Every once in a while, I ask myself why am I a False Claims Act lawyer. False Claims Act cases are difficult to win, partly because the government only intervenes in a small percentage of the qui tam cases filed, leaving the majority of cases to be litigated by the whistleblower and his or her attorney, without the real party in interest, the United States, being directly involved and active in the case. These non-intervened cases only account for about 4% of all False Claims Act recoveries.
But whenever I get a phone call, an email, or a referral from another lawyer for a whistleblower case, I still get excited about the prospect, the potential, for a meaningful False Claims Act case that will right a wrong, and bring a significant financial reward to my client.
Last week, the Justice Department announced that Saint Joseph Health System Inc, agreed to pay the United States $16.5 million. According to the government, doctors at St. Joseph were performing pacemaker surgeries, coronary artery bypass surgeries, and diagnostic catheterizations, all on patients who did not need these procedures, simply for financial gain. Here we are not talking about a doctor padding the bill, by billing for a 40 minute office visit when it only took 20 minutes, we are talking about doctors and a hospital knowingly, intentionally, performing invasive cardiac procedures just to make some more money with absolutely no thought or care for their patients’ well-being. This is why whistleblowers perform such an essential and necessary role in our efforts to uncover and stop fraud, waste, and abuse, and in this case real harm being done to patients.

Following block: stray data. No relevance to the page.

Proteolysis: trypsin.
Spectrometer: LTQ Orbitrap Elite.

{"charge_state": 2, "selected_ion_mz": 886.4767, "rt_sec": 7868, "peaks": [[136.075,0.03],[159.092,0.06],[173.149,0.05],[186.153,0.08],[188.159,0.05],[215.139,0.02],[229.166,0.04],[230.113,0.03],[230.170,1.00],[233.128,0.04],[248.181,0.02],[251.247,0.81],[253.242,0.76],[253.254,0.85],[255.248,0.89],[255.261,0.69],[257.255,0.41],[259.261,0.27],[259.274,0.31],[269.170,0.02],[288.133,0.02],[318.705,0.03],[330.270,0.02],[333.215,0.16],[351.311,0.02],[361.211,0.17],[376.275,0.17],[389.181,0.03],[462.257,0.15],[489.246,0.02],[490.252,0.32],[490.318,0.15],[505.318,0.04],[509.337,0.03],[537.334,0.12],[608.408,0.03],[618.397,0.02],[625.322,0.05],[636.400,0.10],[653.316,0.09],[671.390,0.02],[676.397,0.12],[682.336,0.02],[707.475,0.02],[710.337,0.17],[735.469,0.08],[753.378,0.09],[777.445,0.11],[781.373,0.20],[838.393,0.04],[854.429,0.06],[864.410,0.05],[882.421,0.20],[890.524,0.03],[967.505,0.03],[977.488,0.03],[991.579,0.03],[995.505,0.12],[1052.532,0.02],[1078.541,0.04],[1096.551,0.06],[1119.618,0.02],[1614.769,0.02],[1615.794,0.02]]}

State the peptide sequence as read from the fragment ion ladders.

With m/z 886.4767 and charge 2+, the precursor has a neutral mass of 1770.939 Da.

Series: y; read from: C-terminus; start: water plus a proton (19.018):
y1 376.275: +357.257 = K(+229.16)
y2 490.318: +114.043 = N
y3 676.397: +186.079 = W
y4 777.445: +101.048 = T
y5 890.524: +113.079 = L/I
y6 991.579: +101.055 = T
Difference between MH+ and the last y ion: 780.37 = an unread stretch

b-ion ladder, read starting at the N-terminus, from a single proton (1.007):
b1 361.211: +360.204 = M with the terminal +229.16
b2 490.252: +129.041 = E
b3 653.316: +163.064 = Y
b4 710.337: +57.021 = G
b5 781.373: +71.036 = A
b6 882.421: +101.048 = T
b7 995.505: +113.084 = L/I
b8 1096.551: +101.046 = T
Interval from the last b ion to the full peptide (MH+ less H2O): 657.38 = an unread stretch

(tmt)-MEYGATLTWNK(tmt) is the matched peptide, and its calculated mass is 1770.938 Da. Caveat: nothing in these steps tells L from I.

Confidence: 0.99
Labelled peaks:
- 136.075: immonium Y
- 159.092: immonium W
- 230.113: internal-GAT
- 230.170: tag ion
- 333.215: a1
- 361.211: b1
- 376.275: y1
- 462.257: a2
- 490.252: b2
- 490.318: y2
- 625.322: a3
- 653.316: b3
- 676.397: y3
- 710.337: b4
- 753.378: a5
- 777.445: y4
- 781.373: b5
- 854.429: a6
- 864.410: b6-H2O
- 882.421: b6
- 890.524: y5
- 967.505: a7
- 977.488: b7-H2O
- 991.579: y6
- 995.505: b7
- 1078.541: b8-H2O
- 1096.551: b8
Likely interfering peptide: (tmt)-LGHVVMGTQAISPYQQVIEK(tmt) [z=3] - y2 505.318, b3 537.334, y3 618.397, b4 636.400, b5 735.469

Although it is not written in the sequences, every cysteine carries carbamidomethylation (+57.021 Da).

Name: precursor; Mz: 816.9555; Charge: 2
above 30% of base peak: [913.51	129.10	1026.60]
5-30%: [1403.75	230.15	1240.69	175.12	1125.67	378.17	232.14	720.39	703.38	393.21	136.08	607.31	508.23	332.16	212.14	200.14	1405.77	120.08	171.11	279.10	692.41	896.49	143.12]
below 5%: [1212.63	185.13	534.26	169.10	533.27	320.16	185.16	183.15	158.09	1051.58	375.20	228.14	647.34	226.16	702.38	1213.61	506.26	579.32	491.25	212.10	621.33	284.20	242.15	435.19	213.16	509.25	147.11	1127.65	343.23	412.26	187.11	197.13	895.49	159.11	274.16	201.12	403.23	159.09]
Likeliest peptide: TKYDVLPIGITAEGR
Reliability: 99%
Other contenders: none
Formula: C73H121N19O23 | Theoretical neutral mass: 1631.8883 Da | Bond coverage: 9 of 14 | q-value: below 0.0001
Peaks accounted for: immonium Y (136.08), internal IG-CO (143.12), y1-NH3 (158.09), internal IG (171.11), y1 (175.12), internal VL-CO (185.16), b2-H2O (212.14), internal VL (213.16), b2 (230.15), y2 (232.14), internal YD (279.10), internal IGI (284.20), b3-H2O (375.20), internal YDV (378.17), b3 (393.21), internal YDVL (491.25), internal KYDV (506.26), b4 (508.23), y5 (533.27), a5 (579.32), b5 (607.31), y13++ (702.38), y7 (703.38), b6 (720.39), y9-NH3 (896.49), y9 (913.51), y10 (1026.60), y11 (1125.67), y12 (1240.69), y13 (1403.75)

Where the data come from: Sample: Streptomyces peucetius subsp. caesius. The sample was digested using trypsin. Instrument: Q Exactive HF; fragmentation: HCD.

The physicians performing these unnecessary procedures were part of the Cumberland physician group, which had an exclusive relationship with Saint Joseph Hospital to provide cardiology services. One of the doctors, Dr. Sandesh Patil, has pled guilty and was sentenced to 30 months in prison. According to government attorneys and agents, we all expect that our doctors will make medical decisions based on the best treatment options and not on what is in the best financial interest of the physician or hospital. These kinds of cases cause harm not just to the Medicare and Medicaid systems but also to the patients themselves.
This case was investigated by the Health Care Fraud Prevention and Enforcement Action Team (HEAT), which is a partnership between the Department of Justice and the Department of Health and Human Services, and focuses on Medicare and Medicaid fraud investigations and prevention. Since 2009, the DOJ has recovered over $17.1 billion under the False Claims Act, with $12.2 billion of that amount being recovered from cases involving fraud against a federal health care program, including Medicare and Medicaid.
This case is titled, United States ex rel Jones, et al., v. Saint Joseph Health System et al., 11-cv-81 (Eastern District of Kentucky).
For more information about False Claims Act cases, contact the Law Office of Michael Rosenblat.